But the Liberal Democrats' Mr Pugh said "The real question is whether government is giving these institutions the green light to advertise higher fees.

"They've not even shown their plans for linking fee rises to Parliament. So why are they giving universities the impression that they will pass their teaching quality assessment?"

image captionRoyal Holloway says that fees will be £9,250, subject to "government confirmation"

The University of Kent said the fee increase represented inflation of 2.8%, which could be applied "where higher education providers achieve a rating of 'meets expectations' under the teaching excellence framework".

A statement said it had published the higher fee "to ensure that both potential students and existing students are provided with as much notice as possible" and to comply with consumer protection guidelines.

Protecting funding

Durham University issued a statement saying it was setting fees in line with what the government was going to allow and said "we are required to provide comprehensive and transparent information to applicants".

Responding to MPs' concerns about tuition fee increases, Education Secretary Justine Greening told the House of Commons on Tuesday: "This will rightly continue to require the same level of parliamentary scrutiny as before and the Bill will allow the maximum fee cap to keep pace with inflation."

The government argues that without an inflationary increase, the value of tuition fees, providing £11.6bn to universities, will be eroded.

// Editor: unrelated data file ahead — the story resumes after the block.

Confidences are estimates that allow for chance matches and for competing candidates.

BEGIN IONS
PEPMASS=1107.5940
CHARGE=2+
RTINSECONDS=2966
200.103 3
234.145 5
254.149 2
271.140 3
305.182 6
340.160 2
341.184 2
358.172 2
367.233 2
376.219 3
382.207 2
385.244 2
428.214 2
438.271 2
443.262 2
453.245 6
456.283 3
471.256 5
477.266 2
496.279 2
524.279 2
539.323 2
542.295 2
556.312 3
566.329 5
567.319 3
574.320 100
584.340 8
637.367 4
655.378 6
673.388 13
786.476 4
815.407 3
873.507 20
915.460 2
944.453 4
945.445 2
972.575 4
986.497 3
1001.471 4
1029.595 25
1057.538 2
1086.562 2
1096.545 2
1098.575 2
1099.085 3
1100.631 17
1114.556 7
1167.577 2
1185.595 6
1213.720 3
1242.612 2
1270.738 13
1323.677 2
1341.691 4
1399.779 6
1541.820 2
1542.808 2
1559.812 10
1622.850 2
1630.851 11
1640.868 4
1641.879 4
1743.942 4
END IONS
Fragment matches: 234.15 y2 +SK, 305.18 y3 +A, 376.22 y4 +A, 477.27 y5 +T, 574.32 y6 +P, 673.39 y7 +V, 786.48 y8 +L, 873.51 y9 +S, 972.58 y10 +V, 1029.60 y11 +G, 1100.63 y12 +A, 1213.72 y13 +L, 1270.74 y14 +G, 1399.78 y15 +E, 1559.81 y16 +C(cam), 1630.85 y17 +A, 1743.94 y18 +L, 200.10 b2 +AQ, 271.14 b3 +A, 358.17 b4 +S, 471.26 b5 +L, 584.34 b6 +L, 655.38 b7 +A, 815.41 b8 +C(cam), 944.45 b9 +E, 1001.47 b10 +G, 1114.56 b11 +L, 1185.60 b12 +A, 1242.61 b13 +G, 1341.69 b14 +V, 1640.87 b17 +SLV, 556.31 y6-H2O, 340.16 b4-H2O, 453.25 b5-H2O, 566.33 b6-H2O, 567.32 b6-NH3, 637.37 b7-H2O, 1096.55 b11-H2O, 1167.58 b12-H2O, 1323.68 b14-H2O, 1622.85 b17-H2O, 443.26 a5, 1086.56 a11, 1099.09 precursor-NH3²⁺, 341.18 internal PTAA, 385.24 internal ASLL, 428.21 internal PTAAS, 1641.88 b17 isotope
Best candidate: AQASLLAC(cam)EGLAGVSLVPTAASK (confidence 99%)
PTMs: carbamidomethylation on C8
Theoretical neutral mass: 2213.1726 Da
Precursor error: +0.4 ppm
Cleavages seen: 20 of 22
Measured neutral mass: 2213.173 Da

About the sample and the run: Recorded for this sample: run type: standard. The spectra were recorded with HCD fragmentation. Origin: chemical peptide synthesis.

Other universities are still advertising fees at £9,000, but with a warning about a possible increase.

image captionUniversity of Kent fees for 2017 show courses being charged at a new higher rate

Manchester Metropolitan University advertises fees of £9,000 for 2017, but with a note that says "these fees are regulated by the UK government, and so may increase each year in line with government policy".

The University of Newcastle quotes a £9,000 fee but says it might increase with inflation for those entering in 2017.

Other universities, such as University College London, have so far not published fees for 2017 on their websites.

The increase in fees in England to £9,000 per year was introduced in 2012 by the coalition government and prompted angry protests from students.

In Scottish universities, students from Scotland do not have to pay tuition fees. Northern Irish students at Northern Irish universities have fees of up to £3,925 and Welsh students have fees of £3,810.

Sorana Vieru, vice president of the National Union of Students, warned of higher levels of debt for students.

"A further fee rise will have a damaging impact on students and it is frustrating to learn universities were lobbying the minister for the fee rise before the reforms were published."

A government spokeswoman said: "The teaching excellence framework will allow universities to maintain fees in line with inflation only if they meet a quality bar, as set out in the recent higher education White Paper."

Related Topics

  • Tuition fees
  • Students
  • Universities
  • Justine Greening